If you look, everywhere in the Muslim world there are all kinds of very courageous and forward-thinking people. Islam is not just the mullahs and the Taliban. It's not just al-Qaida and the Taliban. In fact, remember that those people oppressed Muslims before they attacked the West. The first victims of the Taliban were Afghans. The first victims of the Iranian mullahs were the people of Iran. And from my knowledge of those countries the most hated group in any Muslim country is always the mullahs. Always, always hate them everywhere, for good reason.

Like father figures?

Yeah, well, also they're just awful people. But there are writers and thinkers in every Muslim country you look at. And journalists and artists and doctors, lawyers and so on, who are trying to move those societies forward -- not with much success, I have to say. One of the things that I have discussed with friends who come from the Middle East or other Muslim countries is how far backwards they've slipped in the last 50 years. If you think about Beirut in the 1950s it was a fantastically open, cultured city. So was Damascus. So was Kabul. So was Tehran. These were all places which had come a long way. And now they seem to have slid back from that moment to something much less likable. And I've tried to say that these are questions which Muslim societies really need to ask themselves. It just won't do to endlessly blame the West. Because these are self-inflicted wounds.

In Iran, the reformist movement seems to come forward every so often, then get squashed down. Do you think anything is happening there that might result in long-term change?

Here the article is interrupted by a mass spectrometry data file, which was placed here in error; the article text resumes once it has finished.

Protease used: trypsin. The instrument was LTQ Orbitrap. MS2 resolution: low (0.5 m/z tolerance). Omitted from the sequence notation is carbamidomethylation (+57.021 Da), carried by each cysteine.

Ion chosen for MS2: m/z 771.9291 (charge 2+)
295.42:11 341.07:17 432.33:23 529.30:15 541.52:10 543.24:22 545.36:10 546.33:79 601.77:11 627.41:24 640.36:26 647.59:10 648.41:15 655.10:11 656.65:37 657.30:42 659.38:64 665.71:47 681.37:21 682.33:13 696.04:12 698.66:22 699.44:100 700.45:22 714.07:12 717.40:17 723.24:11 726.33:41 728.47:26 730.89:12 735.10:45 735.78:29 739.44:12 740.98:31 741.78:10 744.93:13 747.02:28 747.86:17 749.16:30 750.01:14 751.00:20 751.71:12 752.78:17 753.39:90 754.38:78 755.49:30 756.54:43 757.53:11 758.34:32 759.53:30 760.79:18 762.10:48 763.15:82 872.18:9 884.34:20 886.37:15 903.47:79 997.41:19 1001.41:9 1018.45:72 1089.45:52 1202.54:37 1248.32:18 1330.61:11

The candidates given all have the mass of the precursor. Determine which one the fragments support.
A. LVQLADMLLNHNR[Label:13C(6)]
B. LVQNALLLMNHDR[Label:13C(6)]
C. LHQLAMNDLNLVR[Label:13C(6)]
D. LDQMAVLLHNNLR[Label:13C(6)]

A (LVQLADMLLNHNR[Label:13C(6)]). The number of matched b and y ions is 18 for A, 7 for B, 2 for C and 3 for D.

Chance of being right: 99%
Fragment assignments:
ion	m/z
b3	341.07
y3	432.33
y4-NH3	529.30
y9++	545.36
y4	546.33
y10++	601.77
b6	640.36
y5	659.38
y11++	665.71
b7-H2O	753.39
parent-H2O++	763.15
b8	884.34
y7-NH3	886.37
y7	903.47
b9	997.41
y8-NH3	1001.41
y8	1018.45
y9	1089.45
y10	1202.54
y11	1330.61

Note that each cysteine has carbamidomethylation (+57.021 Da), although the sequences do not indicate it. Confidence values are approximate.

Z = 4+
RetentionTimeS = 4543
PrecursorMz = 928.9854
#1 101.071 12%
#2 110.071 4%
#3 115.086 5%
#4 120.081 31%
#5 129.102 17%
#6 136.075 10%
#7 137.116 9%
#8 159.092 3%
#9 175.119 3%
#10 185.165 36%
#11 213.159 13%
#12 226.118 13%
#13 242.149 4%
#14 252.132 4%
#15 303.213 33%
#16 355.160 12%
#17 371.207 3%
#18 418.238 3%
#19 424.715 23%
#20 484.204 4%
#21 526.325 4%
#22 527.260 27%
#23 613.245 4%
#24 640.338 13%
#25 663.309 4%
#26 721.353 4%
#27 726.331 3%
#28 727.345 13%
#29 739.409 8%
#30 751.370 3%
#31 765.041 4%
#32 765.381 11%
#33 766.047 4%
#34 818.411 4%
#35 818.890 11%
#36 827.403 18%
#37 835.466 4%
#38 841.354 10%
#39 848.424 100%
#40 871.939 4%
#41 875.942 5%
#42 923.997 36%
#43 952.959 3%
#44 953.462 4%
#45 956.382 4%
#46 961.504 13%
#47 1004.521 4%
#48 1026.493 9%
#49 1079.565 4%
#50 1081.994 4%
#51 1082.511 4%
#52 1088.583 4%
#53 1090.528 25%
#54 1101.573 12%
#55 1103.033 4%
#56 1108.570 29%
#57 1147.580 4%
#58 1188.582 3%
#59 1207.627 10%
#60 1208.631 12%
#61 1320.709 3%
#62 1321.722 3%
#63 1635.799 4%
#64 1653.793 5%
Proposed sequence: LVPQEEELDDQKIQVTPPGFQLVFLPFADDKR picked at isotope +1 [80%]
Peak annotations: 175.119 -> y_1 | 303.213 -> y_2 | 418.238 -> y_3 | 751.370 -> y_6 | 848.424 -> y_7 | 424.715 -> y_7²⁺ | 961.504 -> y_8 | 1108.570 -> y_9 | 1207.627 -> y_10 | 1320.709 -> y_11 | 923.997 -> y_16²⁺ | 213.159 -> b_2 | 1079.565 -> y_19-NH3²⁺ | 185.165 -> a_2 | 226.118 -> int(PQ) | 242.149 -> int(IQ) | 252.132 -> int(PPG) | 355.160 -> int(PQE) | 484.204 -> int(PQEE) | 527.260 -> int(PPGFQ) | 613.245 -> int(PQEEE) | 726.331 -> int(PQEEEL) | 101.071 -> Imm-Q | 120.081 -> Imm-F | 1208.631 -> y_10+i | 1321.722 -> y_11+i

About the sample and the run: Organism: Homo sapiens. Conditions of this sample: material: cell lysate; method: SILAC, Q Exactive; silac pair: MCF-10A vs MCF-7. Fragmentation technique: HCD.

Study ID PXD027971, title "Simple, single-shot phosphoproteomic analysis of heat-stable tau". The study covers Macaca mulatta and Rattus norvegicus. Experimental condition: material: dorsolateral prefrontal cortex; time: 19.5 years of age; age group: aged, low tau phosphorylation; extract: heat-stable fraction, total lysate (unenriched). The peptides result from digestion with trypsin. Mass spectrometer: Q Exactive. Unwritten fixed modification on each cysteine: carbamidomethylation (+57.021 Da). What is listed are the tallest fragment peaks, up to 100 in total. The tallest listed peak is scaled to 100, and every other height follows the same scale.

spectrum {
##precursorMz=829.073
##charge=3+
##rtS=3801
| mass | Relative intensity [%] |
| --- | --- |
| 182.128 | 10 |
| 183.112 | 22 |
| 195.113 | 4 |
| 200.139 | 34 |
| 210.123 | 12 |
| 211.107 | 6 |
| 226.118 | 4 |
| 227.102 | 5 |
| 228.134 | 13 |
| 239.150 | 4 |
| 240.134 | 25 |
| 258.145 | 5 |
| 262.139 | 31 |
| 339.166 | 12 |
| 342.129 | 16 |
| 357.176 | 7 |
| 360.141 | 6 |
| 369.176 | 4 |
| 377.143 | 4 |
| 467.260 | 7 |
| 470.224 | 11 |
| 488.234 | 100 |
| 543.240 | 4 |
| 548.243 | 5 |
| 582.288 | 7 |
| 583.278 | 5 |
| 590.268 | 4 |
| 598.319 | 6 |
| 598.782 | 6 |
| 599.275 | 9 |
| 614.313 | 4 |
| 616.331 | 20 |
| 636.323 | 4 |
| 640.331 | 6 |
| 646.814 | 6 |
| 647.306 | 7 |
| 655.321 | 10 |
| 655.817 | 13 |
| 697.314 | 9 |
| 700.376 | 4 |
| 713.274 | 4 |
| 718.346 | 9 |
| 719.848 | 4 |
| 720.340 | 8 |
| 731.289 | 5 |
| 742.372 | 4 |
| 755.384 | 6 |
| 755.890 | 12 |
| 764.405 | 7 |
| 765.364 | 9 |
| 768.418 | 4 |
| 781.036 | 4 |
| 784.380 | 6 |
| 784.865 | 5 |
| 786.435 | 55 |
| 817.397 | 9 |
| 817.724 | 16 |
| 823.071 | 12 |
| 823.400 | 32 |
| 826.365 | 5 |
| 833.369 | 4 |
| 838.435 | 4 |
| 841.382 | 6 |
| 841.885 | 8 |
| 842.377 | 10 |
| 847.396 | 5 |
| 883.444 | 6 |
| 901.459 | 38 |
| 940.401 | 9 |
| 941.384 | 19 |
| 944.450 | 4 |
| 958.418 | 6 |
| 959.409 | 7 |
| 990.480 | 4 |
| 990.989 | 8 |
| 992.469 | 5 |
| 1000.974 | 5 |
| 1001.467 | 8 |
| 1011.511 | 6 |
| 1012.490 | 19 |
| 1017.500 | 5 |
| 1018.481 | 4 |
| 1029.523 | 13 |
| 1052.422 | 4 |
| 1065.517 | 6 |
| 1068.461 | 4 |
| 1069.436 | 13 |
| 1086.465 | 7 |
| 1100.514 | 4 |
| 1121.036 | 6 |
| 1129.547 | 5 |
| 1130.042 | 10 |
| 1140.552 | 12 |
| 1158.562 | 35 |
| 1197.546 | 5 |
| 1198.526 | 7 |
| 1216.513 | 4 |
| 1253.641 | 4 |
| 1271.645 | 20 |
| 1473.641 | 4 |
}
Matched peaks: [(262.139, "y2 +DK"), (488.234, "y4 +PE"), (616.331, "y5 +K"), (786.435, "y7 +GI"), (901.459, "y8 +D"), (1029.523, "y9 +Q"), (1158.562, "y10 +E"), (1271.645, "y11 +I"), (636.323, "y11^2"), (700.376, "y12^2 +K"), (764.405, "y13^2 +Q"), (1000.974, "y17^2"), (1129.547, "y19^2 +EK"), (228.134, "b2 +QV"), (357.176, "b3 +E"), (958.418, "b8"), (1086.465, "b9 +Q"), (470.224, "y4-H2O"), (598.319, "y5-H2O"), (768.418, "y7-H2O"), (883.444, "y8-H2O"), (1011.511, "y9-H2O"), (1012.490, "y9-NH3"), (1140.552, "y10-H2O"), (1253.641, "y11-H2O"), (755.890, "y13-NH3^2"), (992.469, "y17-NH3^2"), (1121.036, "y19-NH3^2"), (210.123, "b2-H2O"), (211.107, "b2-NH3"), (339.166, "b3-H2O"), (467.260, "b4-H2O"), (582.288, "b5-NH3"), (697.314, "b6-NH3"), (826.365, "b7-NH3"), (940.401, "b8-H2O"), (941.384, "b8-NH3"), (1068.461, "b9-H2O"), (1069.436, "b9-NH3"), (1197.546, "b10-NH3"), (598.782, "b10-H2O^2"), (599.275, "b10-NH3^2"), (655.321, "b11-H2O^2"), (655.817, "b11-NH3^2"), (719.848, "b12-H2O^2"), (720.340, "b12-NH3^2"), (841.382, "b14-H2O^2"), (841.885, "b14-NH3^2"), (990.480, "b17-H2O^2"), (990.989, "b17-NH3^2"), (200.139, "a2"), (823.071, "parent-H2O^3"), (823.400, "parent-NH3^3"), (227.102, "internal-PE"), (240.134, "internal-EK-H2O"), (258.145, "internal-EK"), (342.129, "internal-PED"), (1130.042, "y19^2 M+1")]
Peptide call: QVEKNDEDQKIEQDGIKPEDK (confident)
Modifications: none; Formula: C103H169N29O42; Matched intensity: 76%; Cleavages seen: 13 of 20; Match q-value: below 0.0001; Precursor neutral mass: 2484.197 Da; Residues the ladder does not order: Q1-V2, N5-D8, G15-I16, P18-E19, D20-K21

I think it's reaching a crisis point. The way in which the reform movement has been pushed back has created a stress in the system which can't go on being concealed. There's an election in Iran in a year and a half. I think if the reformers go back for the third time without actually having delivered any of the things that people have been voting for, there's going to be a lot of anger. And they know that they've got to make their feelings felt, make the electorate's feelings felt. So I think the stress in the system is very close to the breaking point just now.

One of the crucial things in Iran seems to be the age of the people in the country.

Yeah. It's a very young country. And therefore the vast majority of the population has no investment in the revolution. They're kids. They want to be able to have young people's lives. They want to watch MTV. The power of MTV to change the world must not be underestimated.

We won't say whether it's for good or for ill.

No. No.

How did you feel about the idea of commemorating Sept. 11, an anniversary of something that was so awful?

Well, I think with the first anniversary it's inevitable. My view is that it will go on happening until there's rebuilding and the future arrives. And when the future arrives, then we're onto the next thing. At the moment there's still this huge hole in the ground. It's difficult to walk around New York without being reminded of it. But it's a city that's always, in the end, looked forward not backwards. So I think the problem at the moment is it's hard to look forward because you don't know what the next thing is. The moment there is a next thing then the page will begin to turn.

You mean when they decide what's going to happen down there?

Yeah. Yeah. I think, I hope that they don't end up with some dreadful cobbled-together compromise.

Yeah, the stuff hasn't looked too visionary so far.

But in a way nothing looks like a good idea. And I don't believe in making it some kind of commemorative garden either. This was, after all, a part of the powerhouse of the city. It's a working district. And I think you need to put back working buildings there. It's interesting to me that every time they've actually asked not just the population of New York as a whole, but actually the population of Lower Manhattan, they all vote for building the towers back.

Yeah, I read that the other day, too. A big group of people who would like them back.

Big majority. A big majority just wants to put them back.

Which in a way is very New York.